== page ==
Or at least that's the direction that talks are going among assorted government officials and the banks, according to the Financial Times.
Let's back up a moment: This has to do with something known as the "multistate mortgage settlement." That little mouthful is an attempt by the White House and the 50 state attorneys general to punish bankers for things like foreclosing on homeowners when the bankers don't actually own the note because the note was sold off in a mortgage-backed security long ago.
This has fouled up the chain of title on potentially millions of homes -- to the point where people who buy their houses with cash end up receiving foreclosure notices.
Rather than pursue such fraud cases as -- well, fraud cases, complete with messy things like trials and prison time -- the assorted government leaders are trying to work out a settlement in which the banks would admit no wrongdoing, but instead fork over about $25 billion in principal reductions to underwater homeowners.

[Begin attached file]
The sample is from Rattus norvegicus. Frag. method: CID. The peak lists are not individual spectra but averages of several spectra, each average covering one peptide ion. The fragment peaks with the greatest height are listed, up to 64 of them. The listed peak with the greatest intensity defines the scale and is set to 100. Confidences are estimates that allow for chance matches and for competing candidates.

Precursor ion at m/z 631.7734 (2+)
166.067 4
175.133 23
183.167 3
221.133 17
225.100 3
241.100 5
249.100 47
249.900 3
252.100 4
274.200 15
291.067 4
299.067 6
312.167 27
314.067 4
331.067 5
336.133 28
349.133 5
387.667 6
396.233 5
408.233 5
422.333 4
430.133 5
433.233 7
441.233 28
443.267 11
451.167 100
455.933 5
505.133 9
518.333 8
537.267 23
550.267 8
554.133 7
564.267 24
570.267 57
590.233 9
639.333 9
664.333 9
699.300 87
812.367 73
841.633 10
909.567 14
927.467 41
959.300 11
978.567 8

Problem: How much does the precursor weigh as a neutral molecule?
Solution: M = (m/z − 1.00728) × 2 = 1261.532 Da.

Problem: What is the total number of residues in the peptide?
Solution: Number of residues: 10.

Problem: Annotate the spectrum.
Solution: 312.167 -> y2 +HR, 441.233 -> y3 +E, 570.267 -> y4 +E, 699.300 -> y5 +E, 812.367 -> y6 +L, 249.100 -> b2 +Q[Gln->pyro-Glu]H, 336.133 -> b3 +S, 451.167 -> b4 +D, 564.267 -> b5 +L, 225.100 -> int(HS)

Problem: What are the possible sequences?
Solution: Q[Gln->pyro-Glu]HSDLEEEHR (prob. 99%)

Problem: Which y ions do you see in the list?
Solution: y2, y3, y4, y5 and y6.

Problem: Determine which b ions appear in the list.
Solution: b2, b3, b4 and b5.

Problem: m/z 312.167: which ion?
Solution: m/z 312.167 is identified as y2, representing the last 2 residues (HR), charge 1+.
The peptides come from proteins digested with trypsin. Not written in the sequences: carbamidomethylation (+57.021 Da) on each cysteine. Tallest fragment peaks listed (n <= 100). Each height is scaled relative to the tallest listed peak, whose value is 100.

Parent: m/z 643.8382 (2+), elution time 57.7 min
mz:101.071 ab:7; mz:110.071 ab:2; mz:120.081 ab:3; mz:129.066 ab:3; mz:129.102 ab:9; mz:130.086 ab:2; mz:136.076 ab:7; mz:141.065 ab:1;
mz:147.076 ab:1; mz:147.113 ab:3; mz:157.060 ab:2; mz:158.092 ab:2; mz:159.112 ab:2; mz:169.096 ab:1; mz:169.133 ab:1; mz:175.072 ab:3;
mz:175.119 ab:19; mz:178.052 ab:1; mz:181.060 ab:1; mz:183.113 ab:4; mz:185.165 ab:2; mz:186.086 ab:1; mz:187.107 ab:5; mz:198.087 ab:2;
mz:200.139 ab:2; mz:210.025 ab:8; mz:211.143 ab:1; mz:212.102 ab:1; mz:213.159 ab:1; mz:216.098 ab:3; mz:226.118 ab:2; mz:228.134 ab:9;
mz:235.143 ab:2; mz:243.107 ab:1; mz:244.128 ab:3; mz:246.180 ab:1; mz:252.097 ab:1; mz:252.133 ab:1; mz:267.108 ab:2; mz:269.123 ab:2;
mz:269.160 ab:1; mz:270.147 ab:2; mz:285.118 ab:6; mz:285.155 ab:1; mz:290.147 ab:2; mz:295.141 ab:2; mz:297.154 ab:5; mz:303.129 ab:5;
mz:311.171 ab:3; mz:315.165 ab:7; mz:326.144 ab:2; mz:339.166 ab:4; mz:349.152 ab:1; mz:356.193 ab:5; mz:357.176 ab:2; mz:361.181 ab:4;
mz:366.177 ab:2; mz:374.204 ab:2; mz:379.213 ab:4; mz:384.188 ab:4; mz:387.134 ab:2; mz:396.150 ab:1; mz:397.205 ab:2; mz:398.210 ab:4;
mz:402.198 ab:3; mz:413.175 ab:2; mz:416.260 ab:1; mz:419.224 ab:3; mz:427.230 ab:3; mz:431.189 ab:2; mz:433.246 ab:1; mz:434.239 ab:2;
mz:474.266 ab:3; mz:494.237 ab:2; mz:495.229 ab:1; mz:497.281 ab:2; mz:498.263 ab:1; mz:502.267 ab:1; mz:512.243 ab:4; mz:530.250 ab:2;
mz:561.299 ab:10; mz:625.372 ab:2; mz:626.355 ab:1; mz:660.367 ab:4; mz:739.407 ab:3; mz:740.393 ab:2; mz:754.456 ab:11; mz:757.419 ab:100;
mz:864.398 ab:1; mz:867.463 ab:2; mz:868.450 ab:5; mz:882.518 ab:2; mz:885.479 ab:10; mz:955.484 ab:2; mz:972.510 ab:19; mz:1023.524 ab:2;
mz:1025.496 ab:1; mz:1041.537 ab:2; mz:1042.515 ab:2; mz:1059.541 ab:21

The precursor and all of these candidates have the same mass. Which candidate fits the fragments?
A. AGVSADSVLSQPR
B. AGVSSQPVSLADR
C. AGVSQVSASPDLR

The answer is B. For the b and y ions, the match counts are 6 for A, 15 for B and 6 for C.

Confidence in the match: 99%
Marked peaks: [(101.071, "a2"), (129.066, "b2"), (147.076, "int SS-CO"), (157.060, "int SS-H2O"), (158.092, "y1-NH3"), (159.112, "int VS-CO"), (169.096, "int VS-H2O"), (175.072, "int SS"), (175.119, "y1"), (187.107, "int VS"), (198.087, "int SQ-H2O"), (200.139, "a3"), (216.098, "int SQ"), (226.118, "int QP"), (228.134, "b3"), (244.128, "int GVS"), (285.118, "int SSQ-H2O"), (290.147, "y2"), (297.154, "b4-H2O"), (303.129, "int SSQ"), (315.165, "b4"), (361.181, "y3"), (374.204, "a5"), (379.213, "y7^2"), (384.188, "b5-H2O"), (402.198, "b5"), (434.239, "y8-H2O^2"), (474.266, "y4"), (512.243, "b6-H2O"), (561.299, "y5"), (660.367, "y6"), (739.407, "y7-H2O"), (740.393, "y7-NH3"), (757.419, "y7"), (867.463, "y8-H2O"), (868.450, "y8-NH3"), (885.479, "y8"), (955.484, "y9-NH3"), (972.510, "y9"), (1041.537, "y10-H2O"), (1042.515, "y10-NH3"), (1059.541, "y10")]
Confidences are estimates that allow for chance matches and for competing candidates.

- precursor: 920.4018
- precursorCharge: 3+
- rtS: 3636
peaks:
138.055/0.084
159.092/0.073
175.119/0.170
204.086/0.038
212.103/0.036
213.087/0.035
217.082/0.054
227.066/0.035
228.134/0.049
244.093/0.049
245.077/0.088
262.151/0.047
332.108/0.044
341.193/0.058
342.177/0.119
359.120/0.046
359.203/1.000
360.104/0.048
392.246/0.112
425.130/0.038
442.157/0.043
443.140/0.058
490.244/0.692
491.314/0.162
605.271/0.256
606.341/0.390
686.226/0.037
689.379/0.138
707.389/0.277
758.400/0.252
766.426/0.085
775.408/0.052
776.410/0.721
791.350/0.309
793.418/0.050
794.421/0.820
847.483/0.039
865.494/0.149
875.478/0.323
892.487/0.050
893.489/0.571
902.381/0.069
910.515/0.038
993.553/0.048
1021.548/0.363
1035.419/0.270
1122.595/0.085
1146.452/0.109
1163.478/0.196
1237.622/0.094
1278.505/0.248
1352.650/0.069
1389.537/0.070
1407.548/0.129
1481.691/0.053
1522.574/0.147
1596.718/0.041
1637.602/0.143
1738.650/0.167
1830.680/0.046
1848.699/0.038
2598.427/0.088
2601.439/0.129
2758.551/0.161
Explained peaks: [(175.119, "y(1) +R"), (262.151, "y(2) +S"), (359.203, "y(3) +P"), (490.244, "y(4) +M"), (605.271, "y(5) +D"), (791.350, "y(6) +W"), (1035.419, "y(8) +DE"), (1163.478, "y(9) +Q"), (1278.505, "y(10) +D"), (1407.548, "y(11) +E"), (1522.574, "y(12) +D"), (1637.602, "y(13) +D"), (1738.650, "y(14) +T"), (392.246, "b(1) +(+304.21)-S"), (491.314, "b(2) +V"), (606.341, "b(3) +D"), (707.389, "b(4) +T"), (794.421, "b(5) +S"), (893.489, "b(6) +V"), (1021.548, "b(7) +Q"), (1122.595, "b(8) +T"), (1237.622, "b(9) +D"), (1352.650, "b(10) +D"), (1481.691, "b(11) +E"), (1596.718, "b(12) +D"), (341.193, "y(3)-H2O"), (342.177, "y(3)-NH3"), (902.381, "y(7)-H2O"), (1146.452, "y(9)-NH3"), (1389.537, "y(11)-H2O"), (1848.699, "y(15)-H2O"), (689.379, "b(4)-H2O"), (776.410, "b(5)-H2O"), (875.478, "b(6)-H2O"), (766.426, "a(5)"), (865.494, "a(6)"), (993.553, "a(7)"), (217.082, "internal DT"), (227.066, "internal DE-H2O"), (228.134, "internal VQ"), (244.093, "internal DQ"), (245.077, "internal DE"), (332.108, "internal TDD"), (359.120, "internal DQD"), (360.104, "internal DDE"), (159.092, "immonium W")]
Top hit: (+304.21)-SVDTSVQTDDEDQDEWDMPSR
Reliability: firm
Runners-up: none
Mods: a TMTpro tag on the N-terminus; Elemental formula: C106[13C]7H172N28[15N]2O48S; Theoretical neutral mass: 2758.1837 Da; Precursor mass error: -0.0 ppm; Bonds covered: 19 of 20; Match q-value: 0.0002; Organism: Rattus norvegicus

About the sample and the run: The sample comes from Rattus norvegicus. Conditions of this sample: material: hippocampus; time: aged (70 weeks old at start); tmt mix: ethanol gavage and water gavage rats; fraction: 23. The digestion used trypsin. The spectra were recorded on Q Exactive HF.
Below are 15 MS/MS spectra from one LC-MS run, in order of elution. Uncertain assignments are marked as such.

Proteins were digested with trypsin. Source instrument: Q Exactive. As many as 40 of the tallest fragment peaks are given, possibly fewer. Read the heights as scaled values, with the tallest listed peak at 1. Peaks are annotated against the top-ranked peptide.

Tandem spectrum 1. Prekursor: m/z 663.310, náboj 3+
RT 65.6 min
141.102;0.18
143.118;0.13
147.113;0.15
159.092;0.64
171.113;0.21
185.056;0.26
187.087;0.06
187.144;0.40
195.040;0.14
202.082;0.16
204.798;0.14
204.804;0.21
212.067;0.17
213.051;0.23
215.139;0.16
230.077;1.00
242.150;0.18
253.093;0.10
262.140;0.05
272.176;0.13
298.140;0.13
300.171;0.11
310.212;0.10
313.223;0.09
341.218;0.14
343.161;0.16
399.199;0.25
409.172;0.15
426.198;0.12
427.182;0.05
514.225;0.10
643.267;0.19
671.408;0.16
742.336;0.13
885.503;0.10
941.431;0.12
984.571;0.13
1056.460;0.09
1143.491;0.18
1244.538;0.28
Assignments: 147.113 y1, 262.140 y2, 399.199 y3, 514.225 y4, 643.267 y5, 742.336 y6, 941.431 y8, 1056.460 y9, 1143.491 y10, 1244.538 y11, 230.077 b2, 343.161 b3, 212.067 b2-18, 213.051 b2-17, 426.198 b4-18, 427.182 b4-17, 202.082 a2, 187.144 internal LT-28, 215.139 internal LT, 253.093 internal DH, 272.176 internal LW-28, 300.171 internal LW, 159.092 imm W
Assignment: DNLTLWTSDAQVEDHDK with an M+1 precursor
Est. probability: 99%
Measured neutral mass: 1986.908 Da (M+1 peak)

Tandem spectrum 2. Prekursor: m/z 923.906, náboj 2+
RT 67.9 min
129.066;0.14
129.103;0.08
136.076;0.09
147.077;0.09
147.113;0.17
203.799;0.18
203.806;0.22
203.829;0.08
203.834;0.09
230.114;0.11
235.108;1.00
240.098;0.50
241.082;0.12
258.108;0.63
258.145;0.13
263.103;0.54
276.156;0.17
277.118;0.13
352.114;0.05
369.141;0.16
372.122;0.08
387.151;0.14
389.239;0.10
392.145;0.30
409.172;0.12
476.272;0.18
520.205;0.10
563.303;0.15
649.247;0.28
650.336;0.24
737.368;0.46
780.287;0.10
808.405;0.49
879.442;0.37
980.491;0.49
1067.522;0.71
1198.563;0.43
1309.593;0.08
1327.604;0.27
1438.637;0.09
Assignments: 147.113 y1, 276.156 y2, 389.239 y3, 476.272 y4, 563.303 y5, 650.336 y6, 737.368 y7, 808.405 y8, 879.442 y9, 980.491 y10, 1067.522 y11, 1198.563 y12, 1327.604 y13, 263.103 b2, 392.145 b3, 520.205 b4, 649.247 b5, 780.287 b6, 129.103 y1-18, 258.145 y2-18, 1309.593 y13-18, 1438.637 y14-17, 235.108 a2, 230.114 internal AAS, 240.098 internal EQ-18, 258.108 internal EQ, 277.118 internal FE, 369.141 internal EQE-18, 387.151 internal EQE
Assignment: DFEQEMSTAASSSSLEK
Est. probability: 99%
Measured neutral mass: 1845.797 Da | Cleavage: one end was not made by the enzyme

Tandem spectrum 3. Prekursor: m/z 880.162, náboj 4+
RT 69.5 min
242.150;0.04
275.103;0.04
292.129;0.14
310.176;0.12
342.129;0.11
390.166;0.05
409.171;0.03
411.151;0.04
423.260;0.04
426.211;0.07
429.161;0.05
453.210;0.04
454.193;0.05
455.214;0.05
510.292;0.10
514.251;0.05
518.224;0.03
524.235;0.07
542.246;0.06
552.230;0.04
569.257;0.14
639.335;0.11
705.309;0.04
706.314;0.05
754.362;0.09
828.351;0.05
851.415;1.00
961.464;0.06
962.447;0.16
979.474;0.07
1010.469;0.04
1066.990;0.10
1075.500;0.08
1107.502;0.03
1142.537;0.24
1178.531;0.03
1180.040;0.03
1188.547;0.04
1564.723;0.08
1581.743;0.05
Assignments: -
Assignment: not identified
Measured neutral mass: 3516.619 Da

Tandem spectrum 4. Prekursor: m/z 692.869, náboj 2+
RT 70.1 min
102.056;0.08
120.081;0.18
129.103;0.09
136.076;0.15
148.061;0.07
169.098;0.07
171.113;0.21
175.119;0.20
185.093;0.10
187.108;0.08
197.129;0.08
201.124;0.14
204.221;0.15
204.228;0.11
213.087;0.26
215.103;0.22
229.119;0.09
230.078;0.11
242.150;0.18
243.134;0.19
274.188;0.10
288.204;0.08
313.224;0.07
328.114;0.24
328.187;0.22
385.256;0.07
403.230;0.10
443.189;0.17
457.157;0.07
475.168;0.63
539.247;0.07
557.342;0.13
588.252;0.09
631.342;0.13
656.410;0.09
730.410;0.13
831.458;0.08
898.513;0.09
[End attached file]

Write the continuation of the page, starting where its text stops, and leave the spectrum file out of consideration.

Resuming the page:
Except now it appears the banks wouldn't eat the losses.
Instead, "investors in U.S. home mortgage bonds may have to swallow losses" under the deal, says the Financial Times.
Let's make this really clear: If this deal comes about, the banks that knowingly sold off "crap" mortgages (to use the words of their own internal emails) to unknowing mortgage investors would skate... while the mortgage investors would be left holding the bag.
"It would be a Pyrrhic victory," protests Chris Katopis of the Association of Mortgage Investors, "to settle the mortgage crisis with the money of public institutions, pension funds and seniors."
Aw, c'mon, Chris... you ought to know by now that as bondholders, you stand at the bottom of the totem pole and your legal rights don't mean squat. Remember General Motors and Chrysler?